GRID REFERENCE: SN 701771
As with neighbouring areas, the early history of this area has not been researched. By the 18th century it had been divided between the Crosswood and Nanteos estates. Late 18th and early 19th century estate maps (NLW Crosswood Deeds No. 5, Ser IV, Vol 1, 16; NLW Vol 45, 31 32, 39, 41; NLW Nanteos 349 and 312) show that during this period large tracts of land were unenclosed sheep-walk - Cefn Garreg, Cefn Banal and Banc Cae Magwr. Farmsteads were isolated and usually possessed one or two small fields next to the dwellings set in a sea of unenclosed sheep-walk, or as at Cennant small fields adjacent to the farm and larger enclosures further out. In some instances farms did not even have paddocks or small fields. At Bwlchcrwys in 1764 (NLW Nanteos 312) the boundary of the farm seems to have been demarcated by a bank, hedge or fence, but no internal divisions were present and the farmhouse was located in ground labelled ‘Clear Open Ground’ and ‘Turbary’. By the time of the tithe survey of the 1840s much of the former unenclosed land had been formed into large fields and sub-division of the large enclosures had taken place. Further enclosure occurred in the latter half of the 19th century.
Description and essential historic landscape components
This moderately large landscape area consists of several east-west aligned, rounded ridges that achieve a height of 340m, separated by valleys at 200-280m. Apart from 20th century small-scale coniferous plantations it is essentially a treeless landscape. Almost all land is under improved grazing, though pockets of peaty and rushy ground lie in some hollows, and rough pasture is present on steep slopes. Old field boundaries comprise earth banks. No hedges are present except for occasional derelict and/or overgrown examples close to farmsteads. Wire fences now divide the area into large and very large enclosures, with some fences following the old bank boundaries. The overall appearance of this area, especially when seen from a distance, is of improved, unenclosed land. Evidence of old small-scale mining is present, and small reservoirs are presumably associated with these mines. Crossing the area from west to east is the A4120. This former turnpike road was the main route to the east out of west Wales prior to the construction of a new turnpike - the present A 44 - in 1829 (Coyler 1984, 180).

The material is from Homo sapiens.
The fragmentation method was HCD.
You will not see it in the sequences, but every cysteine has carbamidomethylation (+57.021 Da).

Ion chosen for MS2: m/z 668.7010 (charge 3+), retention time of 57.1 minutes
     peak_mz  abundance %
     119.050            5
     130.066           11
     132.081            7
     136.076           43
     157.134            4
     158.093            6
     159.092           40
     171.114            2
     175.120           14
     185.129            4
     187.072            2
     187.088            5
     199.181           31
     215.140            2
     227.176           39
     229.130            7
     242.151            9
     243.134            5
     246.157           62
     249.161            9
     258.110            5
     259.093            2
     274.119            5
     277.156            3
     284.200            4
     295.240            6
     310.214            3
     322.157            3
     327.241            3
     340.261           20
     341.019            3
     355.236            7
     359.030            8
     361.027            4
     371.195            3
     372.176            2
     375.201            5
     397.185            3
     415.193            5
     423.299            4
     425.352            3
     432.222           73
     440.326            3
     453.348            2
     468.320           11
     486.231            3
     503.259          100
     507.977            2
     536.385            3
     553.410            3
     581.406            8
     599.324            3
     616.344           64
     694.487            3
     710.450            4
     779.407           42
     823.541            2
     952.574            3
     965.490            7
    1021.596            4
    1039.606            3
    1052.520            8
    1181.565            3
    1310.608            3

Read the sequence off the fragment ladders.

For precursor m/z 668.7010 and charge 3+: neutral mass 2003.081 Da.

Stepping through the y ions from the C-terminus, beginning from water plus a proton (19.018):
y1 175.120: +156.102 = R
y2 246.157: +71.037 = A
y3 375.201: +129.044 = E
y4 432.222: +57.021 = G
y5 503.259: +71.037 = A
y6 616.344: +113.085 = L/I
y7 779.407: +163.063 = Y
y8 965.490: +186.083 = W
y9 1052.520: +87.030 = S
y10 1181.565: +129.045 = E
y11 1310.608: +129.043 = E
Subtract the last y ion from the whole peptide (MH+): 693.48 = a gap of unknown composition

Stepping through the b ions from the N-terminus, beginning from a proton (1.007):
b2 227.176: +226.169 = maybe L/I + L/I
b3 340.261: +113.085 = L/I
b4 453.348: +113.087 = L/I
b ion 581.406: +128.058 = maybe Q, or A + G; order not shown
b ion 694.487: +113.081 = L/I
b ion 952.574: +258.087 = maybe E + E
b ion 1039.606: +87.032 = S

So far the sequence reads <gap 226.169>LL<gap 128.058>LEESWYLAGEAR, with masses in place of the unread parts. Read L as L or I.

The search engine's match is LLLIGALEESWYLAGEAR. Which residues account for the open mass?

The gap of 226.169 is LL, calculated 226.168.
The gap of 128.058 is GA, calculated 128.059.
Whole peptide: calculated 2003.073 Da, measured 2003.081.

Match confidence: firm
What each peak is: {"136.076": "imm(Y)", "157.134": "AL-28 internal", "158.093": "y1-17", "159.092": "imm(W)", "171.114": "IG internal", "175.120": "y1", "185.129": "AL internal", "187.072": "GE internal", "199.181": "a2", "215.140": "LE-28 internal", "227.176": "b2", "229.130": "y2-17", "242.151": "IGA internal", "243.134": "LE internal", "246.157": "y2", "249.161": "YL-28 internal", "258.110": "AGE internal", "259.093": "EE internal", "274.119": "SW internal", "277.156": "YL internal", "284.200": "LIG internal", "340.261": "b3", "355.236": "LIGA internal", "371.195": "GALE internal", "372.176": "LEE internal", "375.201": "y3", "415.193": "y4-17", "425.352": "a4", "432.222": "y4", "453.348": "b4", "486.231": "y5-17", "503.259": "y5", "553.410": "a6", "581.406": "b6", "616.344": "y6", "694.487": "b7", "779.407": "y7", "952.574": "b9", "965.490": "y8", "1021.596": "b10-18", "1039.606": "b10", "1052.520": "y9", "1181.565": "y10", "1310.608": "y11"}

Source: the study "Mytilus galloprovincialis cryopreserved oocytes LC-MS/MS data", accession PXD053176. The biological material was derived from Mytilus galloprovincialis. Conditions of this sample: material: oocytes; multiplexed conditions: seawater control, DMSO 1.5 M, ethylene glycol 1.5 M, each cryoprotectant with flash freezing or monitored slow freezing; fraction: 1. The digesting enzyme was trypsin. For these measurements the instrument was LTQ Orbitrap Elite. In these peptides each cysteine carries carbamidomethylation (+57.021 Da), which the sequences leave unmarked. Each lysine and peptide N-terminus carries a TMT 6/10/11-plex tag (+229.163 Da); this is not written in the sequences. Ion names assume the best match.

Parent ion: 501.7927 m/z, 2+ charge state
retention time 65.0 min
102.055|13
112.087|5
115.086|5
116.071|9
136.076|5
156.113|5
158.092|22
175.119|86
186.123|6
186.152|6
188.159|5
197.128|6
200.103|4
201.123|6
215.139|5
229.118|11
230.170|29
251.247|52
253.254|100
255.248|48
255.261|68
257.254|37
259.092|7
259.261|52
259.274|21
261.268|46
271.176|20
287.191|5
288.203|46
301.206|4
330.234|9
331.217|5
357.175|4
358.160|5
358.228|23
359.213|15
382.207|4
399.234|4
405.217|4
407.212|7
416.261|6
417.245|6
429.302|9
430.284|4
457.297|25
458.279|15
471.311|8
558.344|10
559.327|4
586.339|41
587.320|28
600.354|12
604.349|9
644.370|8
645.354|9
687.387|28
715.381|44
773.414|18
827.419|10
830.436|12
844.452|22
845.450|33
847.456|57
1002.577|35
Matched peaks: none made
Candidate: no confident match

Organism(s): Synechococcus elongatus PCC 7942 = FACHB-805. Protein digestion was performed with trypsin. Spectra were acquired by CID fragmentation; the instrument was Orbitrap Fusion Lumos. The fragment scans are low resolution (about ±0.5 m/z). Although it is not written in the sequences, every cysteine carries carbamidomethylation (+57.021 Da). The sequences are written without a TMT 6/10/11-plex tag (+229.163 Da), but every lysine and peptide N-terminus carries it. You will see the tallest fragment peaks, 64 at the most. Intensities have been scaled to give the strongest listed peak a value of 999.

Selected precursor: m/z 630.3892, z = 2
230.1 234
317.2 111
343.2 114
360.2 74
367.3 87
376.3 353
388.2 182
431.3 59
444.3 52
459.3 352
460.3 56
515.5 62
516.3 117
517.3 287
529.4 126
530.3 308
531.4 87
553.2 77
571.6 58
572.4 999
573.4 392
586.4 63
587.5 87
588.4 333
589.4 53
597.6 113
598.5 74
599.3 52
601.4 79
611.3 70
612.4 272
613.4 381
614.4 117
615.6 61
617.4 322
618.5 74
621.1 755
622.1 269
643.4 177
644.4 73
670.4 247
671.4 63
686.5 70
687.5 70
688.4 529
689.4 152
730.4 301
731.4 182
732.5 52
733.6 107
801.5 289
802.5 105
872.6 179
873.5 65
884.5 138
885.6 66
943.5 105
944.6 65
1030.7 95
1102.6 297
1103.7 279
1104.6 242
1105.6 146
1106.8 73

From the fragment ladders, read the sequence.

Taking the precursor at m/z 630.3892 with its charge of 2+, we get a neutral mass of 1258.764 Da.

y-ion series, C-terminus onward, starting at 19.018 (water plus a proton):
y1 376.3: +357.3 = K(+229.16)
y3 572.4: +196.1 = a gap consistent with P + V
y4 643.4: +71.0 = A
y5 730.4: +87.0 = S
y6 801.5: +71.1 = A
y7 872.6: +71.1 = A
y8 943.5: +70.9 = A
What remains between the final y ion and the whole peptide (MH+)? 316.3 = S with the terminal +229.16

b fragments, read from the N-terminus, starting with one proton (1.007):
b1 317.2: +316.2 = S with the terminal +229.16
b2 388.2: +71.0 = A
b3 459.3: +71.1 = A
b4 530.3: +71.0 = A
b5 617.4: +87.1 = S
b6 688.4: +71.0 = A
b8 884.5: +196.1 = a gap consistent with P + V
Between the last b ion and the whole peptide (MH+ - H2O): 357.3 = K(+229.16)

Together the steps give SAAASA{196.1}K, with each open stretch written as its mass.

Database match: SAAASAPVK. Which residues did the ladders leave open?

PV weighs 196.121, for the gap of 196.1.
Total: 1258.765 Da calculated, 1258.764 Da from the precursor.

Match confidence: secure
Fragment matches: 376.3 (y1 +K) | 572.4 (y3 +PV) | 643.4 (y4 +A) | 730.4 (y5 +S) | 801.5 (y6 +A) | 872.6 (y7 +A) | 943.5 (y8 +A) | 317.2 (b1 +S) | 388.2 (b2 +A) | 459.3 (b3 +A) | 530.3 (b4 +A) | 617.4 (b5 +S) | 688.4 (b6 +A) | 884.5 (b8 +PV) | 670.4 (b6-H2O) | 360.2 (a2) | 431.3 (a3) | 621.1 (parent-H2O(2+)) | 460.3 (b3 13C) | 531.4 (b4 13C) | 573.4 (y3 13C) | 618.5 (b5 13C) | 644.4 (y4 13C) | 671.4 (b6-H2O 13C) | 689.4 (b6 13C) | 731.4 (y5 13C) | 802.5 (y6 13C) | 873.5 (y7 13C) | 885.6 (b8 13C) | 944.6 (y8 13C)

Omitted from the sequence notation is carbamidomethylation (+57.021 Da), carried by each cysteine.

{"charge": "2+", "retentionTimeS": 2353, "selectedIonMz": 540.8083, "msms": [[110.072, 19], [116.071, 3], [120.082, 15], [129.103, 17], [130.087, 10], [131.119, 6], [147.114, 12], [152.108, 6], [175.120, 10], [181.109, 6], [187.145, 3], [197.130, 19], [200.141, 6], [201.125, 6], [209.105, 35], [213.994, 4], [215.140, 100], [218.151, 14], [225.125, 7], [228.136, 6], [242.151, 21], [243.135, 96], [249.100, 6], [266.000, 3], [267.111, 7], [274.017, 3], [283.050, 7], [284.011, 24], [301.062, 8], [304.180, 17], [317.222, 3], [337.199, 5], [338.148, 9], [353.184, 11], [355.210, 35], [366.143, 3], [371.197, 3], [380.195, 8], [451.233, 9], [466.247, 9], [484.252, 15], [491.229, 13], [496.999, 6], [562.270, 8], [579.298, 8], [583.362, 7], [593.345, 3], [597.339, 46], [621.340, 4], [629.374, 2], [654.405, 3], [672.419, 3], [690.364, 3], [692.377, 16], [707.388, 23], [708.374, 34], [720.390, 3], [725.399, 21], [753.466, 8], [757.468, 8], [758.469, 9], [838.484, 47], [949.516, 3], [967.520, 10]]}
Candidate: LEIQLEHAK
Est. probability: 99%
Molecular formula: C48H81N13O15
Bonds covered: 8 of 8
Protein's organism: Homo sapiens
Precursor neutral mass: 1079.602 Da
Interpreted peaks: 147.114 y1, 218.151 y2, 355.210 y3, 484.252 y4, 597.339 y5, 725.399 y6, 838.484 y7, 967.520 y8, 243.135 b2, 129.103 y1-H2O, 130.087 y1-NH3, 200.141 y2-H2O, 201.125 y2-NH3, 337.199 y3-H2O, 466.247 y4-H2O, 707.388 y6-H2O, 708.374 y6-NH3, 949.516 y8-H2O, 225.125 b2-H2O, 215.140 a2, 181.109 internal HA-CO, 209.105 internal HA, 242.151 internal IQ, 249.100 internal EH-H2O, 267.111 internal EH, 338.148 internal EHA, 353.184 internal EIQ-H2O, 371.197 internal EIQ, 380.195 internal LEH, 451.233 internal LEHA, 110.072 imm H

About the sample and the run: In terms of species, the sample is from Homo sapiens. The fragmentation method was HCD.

Dispersed farms characterise the settlement pattern. There is very little non-agricultural settlement and few modern dwellings that are not attached to a farm. Farmhouses are mainly two storey, mid to late 19th century, stone built and rendered, and in the typical Georgian vernacular style of the region, although at least one house is modern and others have been heavily modernised. Most have two or three ranges of stone outbuildings, sometimes arranged semi-formally around a yard, and working farms have large ranges of modern agricultural buildings. Two chapels testify to past relatively high population levels.
Recorded archaeology in this area provides time-depth to the landscape. Two Bronze Age round barrows and a possible third are present. An Iron Age hillfort is located to the northeast of the area, and earthworks in the northwest are probable evidence of a second. Most of the archaeological remains are associated with the metal mining industry, though old quarries are a distinctive feature of the landscape, and the place-name Felinwynt probably refers to the site of a windmill.
To the north the bounds of this area are particularly well defined against the steep and heavily wooded valley side of the Rheidol. The deep valley of Cwm Magwr defines the area to the southwest. To the northeast is a landscape of small fields and a nucleated settlement, and to the east land which was formerly unenclosed. To the south the landscape contains a denser scatter of settlements and an (mostly) intact old field system. A squatter settlement lies to the east.
Base map reproduced from the OS map with the permission
of Ordnance Survey on behalf of The Controller of Her Majesty's Stationery
Office, © Crown Copyright 2001.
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